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Holding History After 2020

I can’t remember the last time I attended a Holding History event: the pandemic disrupted my memory, as it did for many others, and without visual cues, without familiar faces and scenes, without the routine of walking into a room and gazing at old books and talking to strangers, I can’t conjure any of the time before. I only think in general, of those months in lockdown, and the various tasks scattered across my unmeasured days.

Collection of old books on display in the foreground. Speaker giving a lecture to a crowd in the background.

Holding History, the website reminds me, engages in “Bookish Conversations Across Generations.” What are these conversations? At Holding History events a person handles objects from the past, turns them over, flips their pages, listens as they speak through the ink, the materials of the paper, the old leather, the strange calligraphy, the phrases, images, and handwritten notes. In every one of these I have attended—I am starting to remember now—students and community members marvel at how writings and images from back then can speak so immediately to them now. They speak about it, and one growing conversation—a noise growing from the individual conversations amongst people and people and people and books—rises in those carpeted rooms.

After the past year, Holding History may seem superfluous. We have all been living history. And, for most of the pandemic, we would not even be able to open the everyday revelations of those old books: we were restricted. The books lay untouched in dark rooms, like us. But we wanted books, even those of us who did not care before. As it forced us into our homes, the pandemic also forced us into our inner rooms, and we will remember the time as an opportunity to challenge how we saw ourselves and how we arranged our societies and lives. The world—no, the structures, the frenetic habits we imposed on the world—stopped, and we found time, finally, to withdraw into ourselves. This is why book sales increased and why people started exploring new hobbies, finding once again the curiosities they may have lost through the unyielding demands of school, socialization, and work.

Why history if we lived it? Why not gorge ourselves on the present? We have been locked away; there is so much, almost too much, to make up for. I think about this often, and I have struggled of late to sit still and read of before-times. But I hear activists speaking of correcting the past. I see the museum-goers filling the giant halls of the Art Institute, and I watch as they peer over their masks at centuries-old flecks of paint. I have even seen people in the libraries. As the doors to our most ancient artifacts open, we are migrating to them, the past, out of curiosity and wonder, and ignorance, and hope for more mindful, or more perfect, times.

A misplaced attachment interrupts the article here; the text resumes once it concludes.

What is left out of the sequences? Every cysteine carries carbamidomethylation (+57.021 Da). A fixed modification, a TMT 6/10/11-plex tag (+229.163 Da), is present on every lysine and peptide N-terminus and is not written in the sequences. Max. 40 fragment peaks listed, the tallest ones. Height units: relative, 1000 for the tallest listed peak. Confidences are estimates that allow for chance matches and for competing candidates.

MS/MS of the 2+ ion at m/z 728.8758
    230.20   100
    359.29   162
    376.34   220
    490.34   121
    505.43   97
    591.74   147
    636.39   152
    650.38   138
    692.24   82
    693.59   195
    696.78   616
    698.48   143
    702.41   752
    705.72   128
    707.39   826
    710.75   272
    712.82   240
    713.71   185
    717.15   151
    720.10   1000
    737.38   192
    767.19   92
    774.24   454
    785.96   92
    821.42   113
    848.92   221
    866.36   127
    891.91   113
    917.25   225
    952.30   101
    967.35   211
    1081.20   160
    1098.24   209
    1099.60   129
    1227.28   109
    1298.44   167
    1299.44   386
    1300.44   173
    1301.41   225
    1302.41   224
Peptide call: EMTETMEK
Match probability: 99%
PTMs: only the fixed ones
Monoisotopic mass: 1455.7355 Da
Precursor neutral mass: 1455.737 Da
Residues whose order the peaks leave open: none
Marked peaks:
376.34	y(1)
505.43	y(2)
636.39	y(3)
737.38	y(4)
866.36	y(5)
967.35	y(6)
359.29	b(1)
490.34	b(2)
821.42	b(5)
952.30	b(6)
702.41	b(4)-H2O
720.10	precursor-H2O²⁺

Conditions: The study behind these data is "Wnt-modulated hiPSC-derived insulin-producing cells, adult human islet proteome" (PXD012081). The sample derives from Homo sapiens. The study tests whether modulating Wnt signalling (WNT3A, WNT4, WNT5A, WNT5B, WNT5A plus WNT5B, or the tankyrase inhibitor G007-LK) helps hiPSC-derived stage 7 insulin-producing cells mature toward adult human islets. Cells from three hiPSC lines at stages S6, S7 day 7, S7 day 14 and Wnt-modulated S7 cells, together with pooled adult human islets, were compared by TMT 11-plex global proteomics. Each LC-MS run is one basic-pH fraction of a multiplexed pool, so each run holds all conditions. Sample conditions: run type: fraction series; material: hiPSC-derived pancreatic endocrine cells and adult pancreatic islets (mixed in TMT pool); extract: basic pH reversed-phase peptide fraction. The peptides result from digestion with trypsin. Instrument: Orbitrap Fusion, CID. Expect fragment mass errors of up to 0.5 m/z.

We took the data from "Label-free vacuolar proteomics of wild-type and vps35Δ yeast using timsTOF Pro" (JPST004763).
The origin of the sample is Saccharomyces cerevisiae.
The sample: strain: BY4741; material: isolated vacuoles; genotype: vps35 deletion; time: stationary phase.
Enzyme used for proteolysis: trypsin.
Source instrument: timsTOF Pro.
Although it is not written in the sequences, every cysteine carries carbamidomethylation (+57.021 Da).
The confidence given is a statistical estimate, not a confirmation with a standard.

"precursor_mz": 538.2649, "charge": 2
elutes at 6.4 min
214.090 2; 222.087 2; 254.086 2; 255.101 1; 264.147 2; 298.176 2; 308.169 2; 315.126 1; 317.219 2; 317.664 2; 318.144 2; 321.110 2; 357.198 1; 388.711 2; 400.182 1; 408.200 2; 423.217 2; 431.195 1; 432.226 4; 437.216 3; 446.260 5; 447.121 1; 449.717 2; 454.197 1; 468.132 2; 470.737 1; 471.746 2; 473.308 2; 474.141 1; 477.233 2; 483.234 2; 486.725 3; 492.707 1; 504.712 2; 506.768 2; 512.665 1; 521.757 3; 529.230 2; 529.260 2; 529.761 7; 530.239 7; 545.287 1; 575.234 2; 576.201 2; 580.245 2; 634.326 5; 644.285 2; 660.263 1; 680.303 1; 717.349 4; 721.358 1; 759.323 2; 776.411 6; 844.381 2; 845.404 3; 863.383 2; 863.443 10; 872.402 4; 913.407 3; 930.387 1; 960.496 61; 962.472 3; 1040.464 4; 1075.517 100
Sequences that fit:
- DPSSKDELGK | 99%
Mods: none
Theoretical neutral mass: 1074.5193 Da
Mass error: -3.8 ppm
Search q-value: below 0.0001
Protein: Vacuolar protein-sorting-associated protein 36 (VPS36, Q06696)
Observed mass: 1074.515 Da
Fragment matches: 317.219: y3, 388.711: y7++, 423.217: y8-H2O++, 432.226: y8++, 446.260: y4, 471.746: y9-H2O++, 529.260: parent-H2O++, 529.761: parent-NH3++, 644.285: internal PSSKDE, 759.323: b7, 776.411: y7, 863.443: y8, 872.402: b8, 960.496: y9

In the past year I set out to read as many new books by prominent international writers as possible, and I found that many of them also flocked to the past for understanding. Maria Stepanova does this after the death of her aunt, which forces her to go through the things of the dead and confront the missing histories of her ancestors, Russian Jews who did not copy down grand narratives of their lives. Daša Drndić’s Belladonna and EEG also contemplate Jewish persecution, and they attempt to observe the violence through small histories and lists of the dead. Judith Schalansky’s An Inventory of Losses explores the past through extinct objects and species, Svetlana Alexievich’s oral histories preserve experiences of war and disaster through a chorus of human voices, and Claudia Rankine’s books, set in a lyrical I and You, preserve the first-person for the marginalized, who through historical and societal injustice becomes categorized, stereotyped, and disregarded.

Person engaging in a paper-making workshop on the library mall.

Each of these works, along with so many others, asks: What do we have to do with the past? What is our relationship to the dead, whose actions shape our societies and lives? What can we do with people’s histories? With the things people leave behind?

No one can answer these questions. They are old and unyielding as the earth. But we ask them as we struggle to make our lives. The books and artifacts that Holding History students lay out on tables at events document a species that will always grapple with its existence and that will etch that metaphysical battle for understanding in words, images, bindings—in physical things.

I remember, now, and I hope we remember the past year, which we have started to move beyond. The pandemic was not all self-improvement. It killed more than three million people worldwide, and many continue to perish. Those it did not kill it debilitated with long-lasting affliction or fear. If there is any solace in the beloveds we lost, it is in the things they left of themselves. And if there is any solace in the times we lost, it is in the things we make to remember them—and cherish them, and grieve them.


Marek Makowski

Chicago

April 25, 2021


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